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Hall doesn't call on Murphy in final year on ballot

Braves icon receives boost, but falls short of 75 percent needed

Hall doesn't call on Murphy in final year on ballot play video for Hall doesn't call on Murphy in final year on ballot
ATLANTA -- While it ultimately yielded one more disappointing result, Dale Murphy's final year on the National Baseball Hall of Fame ballot also provided the former Braves outfielder a sense of how much he is still loved and respected by fans, media members and his peers.

A sense of excitement built as Murphy's children used various social media outlets to campaign for their father. Their efforts prompted fans and media members to use Twitter to shower Murphy with praise and describe him as both a great player and a first-class individual.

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This overwhelming support was what separated this final ballot experience from any of the previous 14. But when the results were announced on Wednesday afternoon, there was a familiar sense of disappointment felt by Murphy and his most loyal fans.

Murphy received 18.6 percent of the votes cast, far short of the 75 percent total needed to be elected into the Hall of Fame. This stood as a 4.1 percent improvement from 2012, and the highest total he had received since garnering a personal-best 23.2 percent of the votes in '00 -- his second year on the ballot.

"I thought I'd get more support over the course of the 15 years," Murphy said. "I got a significant percentage boost. I'm very thankful for that. It's really been a great experience the past month. The support from fans and the media, it all brought back great memories. I'm very thankful for that. I have no complaints."

Murphy admits that he thought he might receive an even greater jump that would have taken him to closer to 25 percent. But as he conducted a phone conversation from his Utah home on Wednesday afternoon, he provided no hint of resentment or disappointment.

"If I was sitting here at 65 percent, I'd say I'm disappointed," Murphy said. "I can't lie to you. But it's been a great experience. It really has been. I feel very lucky to have been on the ballot for 15 years."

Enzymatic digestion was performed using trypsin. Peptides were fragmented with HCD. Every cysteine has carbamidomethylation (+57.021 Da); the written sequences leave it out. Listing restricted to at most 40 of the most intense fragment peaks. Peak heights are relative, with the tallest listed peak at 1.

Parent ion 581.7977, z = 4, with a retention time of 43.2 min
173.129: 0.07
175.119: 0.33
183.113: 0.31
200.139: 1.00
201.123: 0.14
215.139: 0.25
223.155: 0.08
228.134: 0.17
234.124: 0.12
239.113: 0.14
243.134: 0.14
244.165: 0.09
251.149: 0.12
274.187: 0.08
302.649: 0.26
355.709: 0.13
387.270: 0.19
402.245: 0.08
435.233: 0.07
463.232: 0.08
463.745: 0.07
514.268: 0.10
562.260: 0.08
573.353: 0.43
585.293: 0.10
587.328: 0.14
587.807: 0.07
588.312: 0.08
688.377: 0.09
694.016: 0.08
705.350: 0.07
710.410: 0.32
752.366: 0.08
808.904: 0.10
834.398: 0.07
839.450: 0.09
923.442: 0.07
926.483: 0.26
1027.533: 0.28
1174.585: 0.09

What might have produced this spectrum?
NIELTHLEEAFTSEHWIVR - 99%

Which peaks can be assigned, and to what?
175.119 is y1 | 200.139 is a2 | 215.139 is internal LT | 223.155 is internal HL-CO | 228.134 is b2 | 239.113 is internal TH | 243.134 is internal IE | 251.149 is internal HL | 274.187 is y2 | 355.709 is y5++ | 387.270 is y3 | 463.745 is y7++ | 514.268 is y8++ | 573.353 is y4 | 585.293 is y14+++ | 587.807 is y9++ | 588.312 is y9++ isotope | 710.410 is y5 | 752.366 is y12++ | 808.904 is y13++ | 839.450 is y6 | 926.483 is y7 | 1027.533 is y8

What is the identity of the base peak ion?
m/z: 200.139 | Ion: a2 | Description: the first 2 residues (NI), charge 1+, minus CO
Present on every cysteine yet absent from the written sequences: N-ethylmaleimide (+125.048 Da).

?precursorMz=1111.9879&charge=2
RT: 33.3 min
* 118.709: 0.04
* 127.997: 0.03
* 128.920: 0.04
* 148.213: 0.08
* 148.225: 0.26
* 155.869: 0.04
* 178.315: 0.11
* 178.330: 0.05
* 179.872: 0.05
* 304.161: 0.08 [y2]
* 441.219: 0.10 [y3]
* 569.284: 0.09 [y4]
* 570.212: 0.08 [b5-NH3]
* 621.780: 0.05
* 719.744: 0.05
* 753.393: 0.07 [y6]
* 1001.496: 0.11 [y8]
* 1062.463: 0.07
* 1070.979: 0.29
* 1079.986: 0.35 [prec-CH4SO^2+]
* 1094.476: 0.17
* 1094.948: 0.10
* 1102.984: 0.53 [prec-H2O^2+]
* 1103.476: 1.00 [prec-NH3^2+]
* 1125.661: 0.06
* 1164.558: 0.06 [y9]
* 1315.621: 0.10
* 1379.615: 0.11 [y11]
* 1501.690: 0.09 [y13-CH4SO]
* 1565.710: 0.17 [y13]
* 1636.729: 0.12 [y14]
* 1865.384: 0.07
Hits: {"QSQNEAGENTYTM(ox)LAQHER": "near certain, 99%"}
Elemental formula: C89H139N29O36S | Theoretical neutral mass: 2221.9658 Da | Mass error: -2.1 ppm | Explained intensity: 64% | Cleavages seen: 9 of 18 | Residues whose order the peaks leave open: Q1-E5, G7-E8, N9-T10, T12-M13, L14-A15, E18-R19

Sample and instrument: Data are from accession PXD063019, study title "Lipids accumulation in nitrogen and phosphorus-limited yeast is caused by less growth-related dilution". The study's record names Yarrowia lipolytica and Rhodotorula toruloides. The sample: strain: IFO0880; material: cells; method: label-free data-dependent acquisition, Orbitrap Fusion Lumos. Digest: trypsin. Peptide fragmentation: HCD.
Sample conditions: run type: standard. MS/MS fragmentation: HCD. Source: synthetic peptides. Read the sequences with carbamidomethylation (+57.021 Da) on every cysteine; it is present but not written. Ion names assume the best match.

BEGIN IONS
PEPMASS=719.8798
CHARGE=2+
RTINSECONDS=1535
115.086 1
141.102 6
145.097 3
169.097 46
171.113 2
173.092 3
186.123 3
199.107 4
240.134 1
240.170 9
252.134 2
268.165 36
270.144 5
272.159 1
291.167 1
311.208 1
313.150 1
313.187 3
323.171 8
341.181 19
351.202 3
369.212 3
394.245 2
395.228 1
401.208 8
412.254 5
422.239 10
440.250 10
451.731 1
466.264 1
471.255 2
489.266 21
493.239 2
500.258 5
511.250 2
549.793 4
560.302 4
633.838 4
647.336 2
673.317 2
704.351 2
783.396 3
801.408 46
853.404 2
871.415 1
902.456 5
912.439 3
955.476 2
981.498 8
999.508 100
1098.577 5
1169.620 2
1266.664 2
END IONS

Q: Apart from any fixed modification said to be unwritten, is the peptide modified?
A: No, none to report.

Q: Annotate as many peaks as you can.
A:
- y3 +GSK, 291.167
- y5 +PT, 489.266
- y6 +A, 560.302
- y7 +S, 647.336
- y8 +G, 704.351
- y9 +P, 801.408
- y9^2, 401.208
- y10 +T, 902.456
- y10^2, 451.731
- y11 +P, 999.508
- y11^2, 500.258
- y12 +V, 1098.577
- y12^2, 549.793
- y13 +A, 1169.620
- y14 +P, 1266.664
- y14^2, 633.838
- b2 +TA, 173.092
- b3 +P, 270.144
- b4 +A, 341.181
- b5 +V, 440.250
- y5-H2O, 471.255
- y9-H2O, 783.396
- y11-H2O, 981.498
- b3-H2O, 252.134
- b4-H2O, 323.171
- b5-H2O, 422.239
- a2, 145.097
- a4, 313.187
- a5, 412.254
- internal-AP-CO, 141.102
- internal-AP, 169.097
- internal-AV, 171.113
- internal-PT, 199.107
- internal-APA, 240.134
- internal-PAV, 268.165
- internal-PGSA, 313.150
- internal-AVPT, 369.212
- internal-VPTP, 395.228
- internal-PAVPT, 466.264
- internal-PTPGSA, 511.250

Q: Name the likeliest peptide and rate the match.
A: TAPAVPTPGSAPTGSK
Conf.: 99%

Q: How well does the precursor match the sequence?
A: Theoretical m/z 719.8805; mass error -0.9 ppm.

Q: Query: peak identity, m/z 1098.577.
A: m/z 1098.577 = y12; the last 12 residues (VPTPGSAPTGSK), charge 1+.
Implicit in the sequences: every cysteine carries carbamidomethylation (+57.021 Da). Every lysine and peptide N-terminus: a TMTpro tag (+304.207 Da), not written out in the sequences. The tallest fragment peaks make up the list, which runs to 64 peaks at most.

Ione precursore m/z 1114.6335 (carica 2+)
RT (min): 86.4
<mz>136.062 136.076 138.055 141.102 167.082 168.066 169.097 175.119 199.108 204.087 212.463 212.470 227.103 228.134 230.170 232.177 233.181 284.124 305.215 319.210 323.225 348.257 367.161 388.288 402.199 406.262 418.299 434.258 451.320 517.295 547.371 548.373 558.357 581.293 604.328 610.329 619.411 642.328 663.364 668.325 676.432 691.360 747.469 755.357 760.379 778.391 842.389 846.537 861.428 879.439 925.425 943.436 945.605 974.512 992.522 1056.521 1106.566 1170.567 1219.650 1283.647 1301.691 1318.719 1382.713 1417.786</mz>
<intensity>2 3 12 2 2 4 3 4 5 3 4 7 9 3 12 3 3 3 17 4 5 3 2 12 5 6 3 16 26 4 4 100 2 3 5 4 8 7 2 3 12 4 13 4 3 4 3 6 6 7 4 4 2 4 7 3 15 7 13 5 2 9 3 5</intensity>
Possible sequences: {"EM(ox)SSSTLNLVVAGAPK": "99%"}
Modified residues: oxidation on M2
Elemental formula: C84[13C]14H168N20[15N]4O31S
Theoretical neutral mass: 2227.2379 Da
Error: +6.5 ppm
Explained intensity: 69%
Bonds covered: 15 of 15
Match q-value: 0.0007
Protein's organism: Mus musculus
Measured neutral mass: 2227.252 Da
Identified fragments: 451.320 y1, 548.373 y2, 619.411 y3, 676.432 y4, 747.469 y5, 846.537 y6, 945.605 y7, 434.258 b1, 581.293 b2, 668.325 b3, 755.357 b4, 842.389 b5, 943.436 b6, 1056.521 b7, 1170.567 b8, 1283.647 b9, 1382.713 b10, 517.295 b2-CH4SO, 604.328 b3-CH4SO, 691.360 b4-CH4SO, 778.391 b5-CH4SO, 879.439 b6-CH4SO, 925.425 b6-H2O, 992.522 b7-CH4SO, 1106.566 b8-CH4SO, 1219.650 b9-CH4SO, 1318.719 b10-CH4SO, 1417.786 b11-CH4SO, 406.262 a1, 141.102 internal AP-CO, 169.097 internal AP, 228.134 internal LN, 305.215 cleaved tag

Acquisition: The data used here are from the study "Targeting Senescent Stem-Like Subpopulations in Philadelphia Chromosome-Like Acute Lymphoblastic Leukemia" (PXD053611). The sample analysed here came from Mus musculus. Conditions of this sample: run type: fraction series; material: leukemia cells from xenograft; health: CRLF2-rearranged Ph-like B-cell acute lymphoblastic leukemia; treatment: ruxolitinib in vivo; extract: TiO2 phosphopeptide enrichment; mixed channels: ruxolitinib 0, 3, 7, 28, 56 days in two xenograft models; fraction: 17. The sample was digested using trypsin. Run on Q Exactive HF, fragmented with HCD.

When Murphy received 19.3 percent of the votes in 1999, there was certainly a sense that he would eventually gain election. During that same year, future Hall of Famers Bruce Sutter (24.3 percent) and Bert Blyleven (14.1 percent) garnered similar results.

But as time passed, Murphy's support dwindled. He received a personal-low 8.5 percent of the votes in 2004, and 9.2 percent in '07. But he always received the necessary five percent total that enabled him to remain on the Hall of Fame ballot for the maximum 15 years.

Now, Murphy's hopes of gaining entry into the Hall of Fame rest in the hands of the Veterans Committee. If he does not gain election this way, he will join Roger Maris in having the distinction of being a two-time Most Valuable Player Award winner who has never been enshrined in Cooperstown.

Many fans will remember that Murphy won consecutive National League MVP Awards (1982-83), earned seven All-Star appearances and garnered five Gold Glove Awards. Along the way, Murphy also received the Lou Gehrig Award ('85), the Roberto Clemente Award ('88) and the Bart Giamatti Service Award ('91).

Sports Illustrated named Murphy as one of it Sportsmen of the Year in 1987, and the World Sports Humanitarian Hall of Fame inducted Murphy in '95.

Murphy compiled more total bases than anybody during the 1980s. Over that 10-year span, Mike Schmidt was the only player with more homers, and Eddie Murray was the only one with more RBIs. Both have been enshrined in the Hall of Fame.

In addition, Murphy led all Major League outfielders during the 1980s in home runs (308) and RBIs (929). He ranked second among outfielders during this span in hits (1,553) and extra-base hits (596).

Murphy's candidacy was been hindered by his .265 lifetime batting average, which was damaged as he battled knee injuries late in his career. He hit .289 with a .913 OPS from 1982-87, but batted just .234 with a .702 OPS from '88 until the end of his career in '93.

Mark Bowman is a reporter for MLB.com. This story was not subject to the approval of Major League Baseball or its clubs.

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